By Jessica Contrera
But they also weren’t Asian or Latino. Representation is a problem in Hollywood for all minorities, but all night long, the show’s jokes focused almost entirely on the problem as it pertains to black people.
During a sketch in which Rock altered top movies to include actors of color, he chose Whoopi Goldberg, Leslie Jones and Tracy Morgan. Stacey Dash wished everyone a happy Black History Month. Kevin Hart joked, wasn’t it about time they put him in the front row?
There was a lack of diversity in the lack of diversity. This became most apparent when Rock brought three Asian children to the stage, posing as “bankers” from finance firm PricewaterhouseCoopers.
By Randall Roberts
Rock's skit drew the most ire. In a rehearsed bit involving the tabulation of Academy Awards votes, he introduced the would-be PriceWaterhouseCoopers representatives overseeing the count. “They sent us their most dedicated, accurate and hard-working representatives," he said. "Please welcome Ming Zhu, Bao Ling and David Moskowitz."
Three kids of Asian descent, dressed in suits and carrying briefcases, walked toward center stage. Following a muted response from the crowd, Rock added: "If anybody’s upset about that joke, just tweet about it on your phone that was also made by these kids."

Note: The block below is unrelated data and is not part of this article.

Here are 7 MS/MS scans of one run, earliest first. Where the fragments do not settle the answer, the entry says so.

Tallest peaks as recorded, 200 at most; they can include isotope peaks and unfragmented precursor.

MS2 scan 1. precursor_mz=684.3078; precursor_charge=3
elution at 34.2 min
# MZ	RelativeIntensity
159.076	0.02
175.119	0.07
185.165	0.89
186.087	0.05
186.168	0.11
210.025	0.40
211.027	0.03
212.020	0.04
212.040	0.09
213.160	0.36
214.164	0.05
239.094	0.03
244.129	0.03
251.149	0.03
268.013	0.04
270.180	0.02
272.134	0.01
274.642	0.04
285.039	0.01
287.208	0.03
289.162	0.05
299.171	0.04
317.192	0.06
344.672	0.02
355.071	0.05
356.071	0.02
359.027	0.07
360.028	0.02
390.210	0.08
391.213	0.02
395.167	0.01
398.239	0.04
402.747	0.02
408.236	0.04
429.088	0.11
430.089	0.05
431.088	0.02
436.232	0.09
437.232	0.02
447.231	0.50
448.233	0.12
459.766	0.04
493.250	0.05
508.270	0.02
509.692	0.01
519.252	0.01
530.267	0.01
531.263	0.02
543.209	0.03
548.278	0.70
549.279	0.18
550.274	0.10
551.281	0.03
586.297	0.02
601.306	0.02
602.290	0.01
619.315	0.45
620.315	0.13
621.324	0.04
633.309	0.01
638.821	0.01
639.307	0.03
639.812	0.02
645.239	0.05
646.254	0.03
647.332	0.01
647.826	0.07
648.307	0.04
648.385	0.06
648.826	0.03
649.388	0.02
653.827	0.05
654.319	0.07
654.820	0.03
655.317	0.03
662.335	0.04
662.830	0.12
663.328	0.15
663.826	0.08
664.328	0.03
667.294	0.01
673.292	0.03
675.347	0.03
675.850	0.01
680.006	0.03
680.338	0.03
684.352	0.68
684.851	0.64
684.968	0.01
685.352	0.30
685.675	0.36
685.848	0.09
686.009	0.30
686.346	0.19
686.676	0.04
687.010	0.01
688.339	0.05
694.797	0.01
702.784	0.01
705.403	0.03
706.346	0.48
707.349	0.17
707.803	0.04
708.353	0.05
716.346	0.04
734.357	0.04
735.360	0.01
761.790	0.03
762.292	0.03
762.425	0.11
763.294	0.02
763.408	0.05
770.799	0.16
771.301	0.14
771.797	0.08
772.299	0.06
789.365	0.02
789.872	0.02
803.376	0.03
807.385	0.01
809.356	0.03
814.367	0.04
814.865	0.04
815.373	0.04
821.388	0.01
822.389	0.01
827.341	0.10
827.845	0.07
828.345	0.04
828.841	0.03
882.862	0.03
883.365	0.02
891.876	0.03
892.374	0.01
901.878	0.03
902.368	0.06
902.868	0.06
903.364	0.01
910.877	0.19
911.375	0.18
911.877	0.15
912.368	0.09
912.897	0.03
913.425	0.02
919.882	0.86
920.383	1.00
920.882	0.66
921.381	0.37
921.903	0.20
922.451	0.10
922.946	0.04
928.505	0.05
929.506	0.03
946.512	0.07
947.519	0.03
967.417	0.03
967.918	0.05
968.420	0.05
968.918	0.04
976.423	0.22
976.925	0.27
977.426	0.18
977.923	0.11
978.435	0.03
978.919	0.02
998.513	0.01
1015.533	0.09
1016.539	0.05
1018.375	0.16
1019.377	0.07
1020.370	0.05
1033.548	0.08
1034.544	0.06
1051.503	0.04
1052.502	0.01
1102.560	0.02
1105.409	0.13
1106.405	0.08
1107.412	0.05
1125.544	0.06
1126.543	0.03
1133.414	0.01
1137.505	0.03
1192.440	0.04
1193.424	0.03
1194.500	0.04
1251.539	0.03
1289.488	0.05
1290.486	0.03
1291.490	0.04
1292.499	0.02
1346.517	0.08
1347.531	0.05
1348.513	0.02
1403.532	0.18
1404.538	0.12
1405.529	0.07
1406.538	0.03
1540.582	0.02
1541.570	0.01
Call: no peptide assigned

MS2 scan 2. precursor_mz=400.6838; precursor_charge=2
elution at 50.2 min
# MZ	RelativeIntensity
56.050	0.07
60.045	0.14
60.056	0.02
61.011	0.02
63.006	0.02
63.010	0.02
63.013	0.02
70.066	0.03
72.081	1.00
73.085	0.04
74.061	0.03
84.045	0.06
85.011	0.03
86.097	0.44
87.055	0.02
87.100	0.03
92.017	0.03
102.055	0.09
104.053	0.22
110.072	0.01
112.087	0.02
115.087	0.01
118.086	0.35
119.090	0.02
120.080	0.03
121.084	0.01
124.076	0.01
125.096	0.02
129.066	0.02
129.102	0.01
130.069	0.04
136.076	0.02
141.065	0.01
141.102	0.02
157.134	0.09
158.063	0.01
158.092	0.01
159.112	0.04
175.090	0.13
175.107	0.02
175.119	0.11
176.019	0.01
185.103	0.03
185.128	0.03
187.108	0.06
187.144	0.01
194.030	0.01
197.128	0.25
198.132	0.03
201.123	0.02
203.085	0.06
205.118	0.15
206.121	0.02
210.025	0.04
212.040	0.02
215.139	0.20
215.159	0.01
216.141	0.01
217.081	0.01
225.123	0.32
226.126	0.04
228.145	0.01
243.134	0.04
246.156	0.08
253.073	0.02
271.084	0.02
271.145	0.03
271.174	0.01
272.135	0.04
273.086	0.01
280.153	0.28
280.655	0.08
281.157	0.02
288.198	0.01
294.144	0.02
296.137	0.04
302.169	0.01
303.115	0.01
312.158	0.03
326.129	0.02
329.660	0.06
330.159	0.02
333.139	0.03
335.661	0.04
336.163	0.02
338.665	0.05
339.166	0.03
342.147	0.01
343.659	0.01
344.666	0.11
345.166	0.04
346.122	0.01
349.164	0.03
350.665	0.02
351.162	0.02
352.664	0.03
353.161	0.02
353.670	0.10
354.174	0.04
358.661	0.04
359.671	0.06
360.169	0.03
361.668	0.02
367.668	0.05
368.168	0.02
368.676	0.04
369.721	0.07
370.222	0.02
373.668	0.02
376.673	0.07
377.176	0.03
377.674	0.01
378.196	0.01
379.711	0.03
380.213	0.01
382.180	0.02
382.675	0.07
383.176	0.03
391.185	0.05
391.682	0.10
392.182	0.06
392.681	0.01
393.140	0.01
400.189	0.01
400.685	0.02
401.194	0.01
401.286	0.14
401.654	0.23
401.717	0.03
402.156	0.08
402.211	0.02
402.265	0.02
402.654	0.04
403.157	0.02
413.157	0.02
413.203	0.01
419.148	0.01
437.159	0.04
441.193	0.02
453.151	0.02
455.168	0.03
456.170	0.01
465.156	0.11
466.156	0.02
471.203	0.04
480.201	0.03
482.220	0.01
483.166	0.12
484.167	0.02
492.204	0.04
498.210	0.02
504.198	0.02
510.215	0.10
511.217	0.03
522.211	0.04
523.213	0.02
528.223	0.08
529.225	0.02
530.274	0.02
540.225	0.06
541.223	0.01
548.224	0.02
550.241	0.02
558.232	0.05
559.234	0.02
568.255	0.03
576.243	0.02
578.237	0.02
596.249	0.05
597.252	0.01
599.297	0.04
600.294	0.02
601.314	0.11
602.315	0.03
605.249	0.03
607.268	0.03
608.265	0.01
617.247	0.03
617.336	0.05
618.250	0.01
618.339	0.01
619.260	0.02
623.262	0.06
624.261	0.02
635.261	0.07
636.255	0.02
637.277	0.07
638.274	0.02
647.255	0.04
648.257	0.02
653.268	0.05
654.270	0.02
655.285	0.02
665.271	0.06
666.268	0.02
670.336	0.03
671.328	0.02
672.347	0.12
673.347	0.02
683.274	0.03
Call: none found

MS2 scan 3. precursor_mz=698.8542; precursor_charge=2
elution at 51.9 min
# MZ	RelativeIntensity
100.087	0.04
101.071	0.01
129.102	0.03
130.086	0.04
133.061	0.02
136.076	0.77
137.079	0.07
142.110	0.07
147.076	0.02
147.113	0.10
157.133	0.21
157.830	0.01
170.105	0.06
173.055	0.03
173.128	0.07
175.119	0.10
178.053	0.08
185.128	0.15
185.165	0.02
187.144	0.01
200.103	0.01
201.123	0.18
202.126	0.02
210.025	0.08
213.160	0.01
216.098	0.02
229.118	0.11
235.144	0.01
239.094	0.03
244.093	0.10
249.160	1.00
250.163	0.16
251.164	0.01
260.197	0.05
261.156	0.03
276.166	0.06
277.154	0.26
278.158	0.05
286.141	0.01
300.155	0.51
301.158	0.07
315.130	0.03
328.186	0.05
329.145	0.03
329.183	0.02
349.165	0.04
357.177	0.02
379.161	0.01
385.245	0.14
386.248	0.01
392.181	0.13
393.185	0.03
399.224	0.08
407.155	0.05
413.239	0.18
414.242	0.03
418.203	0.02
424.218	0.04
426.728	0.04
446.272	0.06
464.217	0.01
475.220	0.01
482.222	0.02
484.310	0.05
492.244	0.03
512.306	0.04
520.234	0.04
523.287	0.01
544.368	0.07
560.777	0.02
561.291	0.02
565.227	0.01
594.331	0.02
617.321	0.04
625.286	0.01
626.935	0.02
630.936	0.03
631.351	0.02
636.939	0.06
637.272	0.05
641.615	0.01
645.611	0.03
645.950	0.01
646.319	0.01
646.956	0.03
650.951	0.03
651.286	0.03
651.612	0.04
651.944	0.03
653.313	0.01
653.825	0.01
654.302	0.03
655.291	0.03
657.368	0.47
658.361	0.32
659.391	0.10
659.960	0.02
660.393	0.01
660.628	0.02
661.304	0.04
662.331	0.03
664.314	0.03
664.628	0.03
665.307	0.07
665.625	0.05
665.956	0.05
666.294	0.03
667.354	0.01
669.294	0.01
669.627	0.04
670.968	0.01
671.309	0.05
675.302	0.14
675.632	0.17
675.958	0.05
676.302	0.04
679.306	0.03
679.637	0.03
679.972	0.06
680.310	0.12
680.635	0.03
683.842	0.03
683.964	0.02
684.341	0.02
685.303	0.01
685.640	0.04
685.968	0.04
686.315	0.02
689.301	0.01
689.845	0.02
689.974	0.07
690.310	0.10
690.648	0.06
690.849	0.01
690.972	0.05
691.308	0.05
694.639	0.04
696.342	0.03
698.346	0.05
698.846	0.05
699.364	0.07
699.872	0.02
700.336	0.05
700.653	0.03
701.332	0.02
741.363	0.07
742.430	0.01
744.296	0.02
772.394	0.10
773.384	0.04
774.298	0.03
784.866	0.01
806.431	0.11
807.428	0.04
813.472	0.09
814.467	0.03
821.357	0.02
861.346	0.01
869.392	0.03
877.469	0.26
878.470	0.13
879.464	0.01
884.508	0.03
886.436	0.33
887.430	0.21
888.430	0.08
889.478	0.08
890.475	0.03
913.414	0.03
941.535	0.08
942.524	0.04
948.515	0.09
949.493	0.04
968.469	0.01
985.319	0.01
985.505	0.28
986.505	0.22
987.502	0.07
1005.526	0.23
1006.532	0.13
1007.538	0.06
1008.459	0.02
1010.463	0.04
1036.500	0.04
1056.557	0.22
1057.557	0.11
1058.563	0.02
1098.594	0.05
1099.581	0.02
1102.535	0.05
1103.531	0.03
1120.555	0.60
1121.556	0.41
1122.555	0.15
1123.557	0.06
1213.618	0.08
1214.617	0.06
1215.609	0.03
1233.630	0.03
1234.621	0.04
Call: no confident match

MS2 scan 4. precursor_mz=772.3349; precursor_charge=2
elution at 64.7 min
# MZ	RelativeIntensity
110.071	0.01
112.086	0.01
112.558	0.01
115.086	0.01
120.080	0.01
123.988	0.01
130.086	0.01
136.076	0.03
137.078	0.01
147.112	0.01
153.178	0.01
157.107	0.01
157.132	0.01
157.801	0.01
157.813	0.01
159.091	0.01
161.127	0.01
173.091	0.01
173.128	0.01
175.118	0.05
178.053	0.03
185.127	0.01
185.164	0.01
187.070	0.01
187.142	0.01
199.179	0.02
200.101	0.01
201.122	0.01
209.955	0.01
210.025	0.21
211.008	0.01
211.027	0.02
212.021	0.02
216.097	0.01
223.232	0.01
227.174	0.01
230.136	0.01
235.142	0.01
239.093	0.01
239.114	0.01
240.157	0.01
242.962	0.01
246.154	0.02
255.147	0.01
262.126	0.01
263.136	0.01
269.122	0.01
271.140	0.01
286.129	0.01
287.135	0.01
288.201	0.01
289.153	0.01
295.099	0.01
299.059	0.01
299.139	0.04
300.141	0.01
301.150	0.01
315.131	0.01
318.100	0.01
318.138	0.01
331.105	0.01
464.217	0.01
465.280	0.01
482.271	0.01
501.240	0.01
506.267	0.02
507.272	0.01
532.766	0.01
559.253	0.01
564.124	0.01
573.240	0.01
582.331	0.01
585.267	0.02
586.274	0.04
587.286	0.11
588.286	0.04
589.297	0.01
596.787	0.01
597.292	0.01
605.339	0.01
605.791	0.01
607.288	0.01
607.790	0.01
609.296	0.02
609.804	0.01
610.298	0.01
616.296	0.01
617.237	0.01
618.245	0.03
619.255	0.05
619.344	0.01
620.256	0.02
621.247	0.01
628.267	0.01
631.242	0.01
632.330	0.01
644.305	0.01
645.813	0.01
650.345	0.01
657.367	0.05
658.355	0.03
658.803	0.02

And react they did, many wondering how the gag made it out of the writers room.
Tasteless jokes about Asians put a damper on what was otherwise a joyous celebration of diversity
By Sonia Saraiya
But diversity in Hollywood isn’t just about black artists and performers in Hollywood. Writer Kelly Oxford observed on Twitter last night, “There have been more droids on the Oscar stage than Latinos or Asians,” after three “Star Wars” robot-characters rolled out and spoke or beeped to the audience. First Nations actors were only highlighted through their supporting roles in “The Revenant,” which nabbed both the Best Actor and Best Director awards.
And to add insult to injury, rather too much of the Oscars telecast mocked Asians and Asian-Americans. It’s one thing for a black host to play with stereotypes of both white and black people to create a commentary on inclusion in the Academy Awards, especially when notable roles by black performers were not recognized by the Academy. It is another for that same host—and that predominantly white show—to turn to making jokes about another marginalized race, as if that somehow neutralizes the issue.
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